A secular decline in the US dollar will resuscitate America’s manufacturing industry, and it’s time Indian exporters got used to a stronger rupee in the long term, notwithstanding the local currency’s slump this year.
The US economy has been the bearer of bad news for a while, what with the spiralling household debt load, mounting housing inventory and the ongoing credit crisis, but a ray of hope is emerging from an unexpected area—the manufacturing sector.
The period between 1995 and 2002 saw an unprecedented appreciation in the greenback. While economists debated the “dollar bubble”, it led to the rapid demise of American competitiveness in manufacturing. However, over the last five years, the dollar went into a decline that may very well mark a reversal of this trend. After peaking in 2002, the decline in the dollar has only managed to take some of the froth off the greenback—there still remains a fair way to go.
While the 30% appreciation in the real, trade-weighted dollar, or over-appreciation as some would likely term it, was reflective of America’s rise as the world’s most dominant economy, it seemingly was the last nail in the coffin for its manufacturing industry. Manufacturing and exports, rendered hopelessly uncompetitive by a strong dollar, caused work to shift overseas to low-cost destinations such as Taiwan, Korea and China.
Now, in a dramatic reversal of fortunes, this sector is set to stage a comeback as the dollar slides against some of the world’s major currencies. A decline in the value of the dollar will lead to a reduction in reliance on imports, an increase in import substitution and a resurgence of the manufacturing sector.
The comeback in manufacturing is also attributable to increasing costs overseas. With sky-high shipping costs and wage inflation, the benefits of outsourcing are fast eroding. Meanwhile, America is finding cost advantages in its own backyard. With China now exporting inflation to the US, pressuring cost benefits from outsourcing, well contained unit labour costs in the US have reduced the competitiveness of its major trading partners.
Manufacturing productivity is a small part of the story, the real story is all about the dollar—since 2002, manufacturing unit labour costs in the US have declined almost?25% against major trading partners, and almost 95% of this decline is attributable to the currency. The lag effect between the dollar weakening and domestic US cost competitiveness could extend over years, but the trend has set in, as is evidenced by the surge in exports and import substitution by some businesses. Capital flows into the US manufacturing sector are also staging a comeback, lending strength to the story.
If the dollar continues its secular decline and manufacturing in the US does stage a successful comeback, what impact would such a change have? Clearly, the impact on China and other export-driven countries is far more obvious than it is on current-account deficit countries such as India.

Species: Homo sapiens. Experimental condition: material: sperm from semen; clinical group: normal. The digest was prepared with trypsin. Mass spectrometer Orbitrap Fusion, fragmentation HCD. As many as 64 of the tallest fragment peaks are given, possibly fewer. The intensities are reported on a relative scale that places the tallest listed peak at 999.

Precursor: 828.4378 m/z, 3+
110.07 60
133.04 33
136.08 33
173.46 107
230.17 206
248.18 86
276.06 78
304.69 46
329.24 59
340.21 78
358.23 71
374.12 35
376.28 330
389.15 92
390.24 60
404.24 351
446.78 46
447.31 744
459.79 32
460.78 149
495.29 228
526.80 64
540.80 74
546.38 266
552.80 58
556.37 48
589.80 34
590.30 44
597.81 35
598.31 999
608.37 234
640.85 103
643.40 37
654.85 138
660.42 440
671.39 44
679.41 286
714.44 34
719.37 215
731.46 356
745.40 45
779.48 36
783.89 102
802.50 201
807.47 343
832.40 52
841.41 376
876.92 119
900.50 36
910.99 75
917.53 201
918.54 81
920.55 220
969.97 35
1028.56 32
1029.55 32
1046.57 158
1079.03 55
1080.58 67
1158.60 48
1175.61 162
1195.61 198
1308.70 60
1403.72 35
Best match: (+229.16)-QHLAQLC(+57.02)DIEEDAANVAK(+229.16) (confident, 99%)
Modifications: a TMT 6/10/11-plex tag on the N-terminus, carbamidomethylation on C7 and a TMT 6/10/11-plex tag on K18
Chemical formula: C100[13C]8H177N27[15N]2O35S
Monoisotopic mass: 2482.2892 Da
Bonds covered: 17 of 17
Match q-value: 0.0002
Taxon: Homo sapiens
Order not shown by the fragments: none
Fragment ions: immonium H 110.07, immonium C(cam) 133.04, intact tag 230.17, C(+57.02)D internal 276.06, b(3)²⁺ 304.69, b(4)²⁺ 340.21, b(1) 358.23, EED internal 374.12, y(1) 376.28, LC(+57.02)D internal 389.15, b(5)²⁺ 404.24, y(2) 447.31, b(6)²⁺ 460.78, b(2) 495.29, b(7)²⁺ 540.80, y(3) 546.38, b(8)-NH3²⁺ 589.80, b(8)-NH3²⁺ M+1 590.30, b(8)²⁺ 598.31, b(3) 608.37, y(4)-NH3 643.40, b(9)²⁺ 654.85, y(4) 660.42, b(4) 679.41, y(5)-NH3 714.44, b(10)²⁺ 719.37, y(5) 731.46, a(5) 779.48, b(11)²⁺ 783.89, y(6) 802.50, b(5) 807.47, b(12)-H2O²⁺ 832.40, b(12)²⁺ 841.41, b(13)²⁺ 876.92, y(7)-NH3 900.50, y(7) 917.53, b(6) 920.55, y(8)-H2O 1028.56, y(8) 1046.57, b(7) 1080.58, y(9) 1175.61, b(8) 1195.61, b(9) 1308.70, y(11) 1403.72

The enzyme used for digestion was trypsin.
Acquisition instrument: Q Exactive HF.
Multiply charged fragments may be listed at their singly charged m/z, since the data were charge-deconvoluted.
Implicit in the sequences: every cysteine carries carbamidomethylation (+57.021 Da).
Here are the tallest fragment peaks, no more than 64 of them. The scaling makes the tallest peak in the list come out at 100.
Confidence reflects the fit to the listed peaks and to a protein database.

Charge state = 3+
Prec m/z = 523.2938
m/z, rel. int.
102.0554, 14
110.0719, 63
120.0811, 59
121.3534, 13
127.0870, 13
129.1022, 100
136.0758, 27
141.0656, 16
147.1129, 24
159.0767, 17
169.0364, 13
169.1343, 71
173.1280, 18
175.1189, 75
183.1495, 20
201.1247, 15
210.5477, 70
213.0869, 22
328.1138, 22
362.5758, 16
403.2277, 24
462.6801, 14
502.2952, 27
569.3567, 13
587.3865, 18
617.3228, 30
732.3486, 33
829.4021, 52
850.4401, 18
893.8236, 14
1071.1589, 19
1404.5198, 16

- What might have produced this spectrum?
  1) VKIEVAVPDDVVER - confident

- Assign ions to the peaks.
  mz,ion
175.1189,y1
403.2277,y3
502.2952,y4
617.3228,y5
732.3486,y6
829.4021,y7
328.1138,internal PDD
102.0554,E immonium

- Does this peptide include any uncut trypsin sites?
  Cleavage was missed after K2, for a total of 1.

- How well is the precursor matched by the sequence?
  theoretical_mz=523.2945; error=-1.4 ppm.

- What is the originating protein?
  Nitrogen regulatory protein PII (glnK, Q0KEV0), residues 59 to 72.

Here is where the Indian growth story is better poised to weather the storm, although the country hasn’t truly exploited its export potential as yet. The US comprises less than 15% of India’s exports, so the following is more a comment on the effect of an indisputably stronger rupee over the next decade (not withstanding the current capital crunch scenario where the rupee flounders over the short term). Breaking down current Indian exports, manufactured goods comprise 64%, dominant sectors within that being engineering goods (23%), gems (13%), and garments and textiles (12%).
Textiles is a prime example of the fact that nothing based just on the “cheap” mantra works forever, and in such cases currencies are wonderful tools for the distribution of global wealth—IT services beware! The gems sector has strictly been a cost-plus type of low value-added space. Admittedly less affected by a stronger currency as most raw material costs are dollar-denominated but this, again, is a sector waiting to move to the next low-cost region as the general cost levels in India move up with the country’s prosperity.
The engineering goods sector is where we think the country holds a lot of promise, where the share in total exports seems to have unfortunately stagnated over the last few years after rapid growth for several decades. This is where we have observed a very serious inclination to move up the value chain, such that currency appreciation isn’t the only variable that defines competitiveness.
A case in point are auto parts within the engineering goods space: Now, companies such as Bharat Forge Ltd and Amtek Auto Ltd aren’t merely getting work outsourced to them, but are increasingly being considered true partners by their global OEM (original equipment manufacturers) customers.
Make no mistake, exports will always be affected by global cyclicality and forex moves over the short term, but long-term competitiveness can only be established if one can weather both, and that’s where we see the potential of India’s engineering products.
Whether this space is adequately exploited or not could make the difference between the current account deficit further ballooning as uncompetitive exports fall off, or the deficit actually shrinking.
Rajeshree Varangaonkar and Bharat Indurkar have day jobs with US-based hedge funds. They will write every other Thursday. Send your comments to email@example.com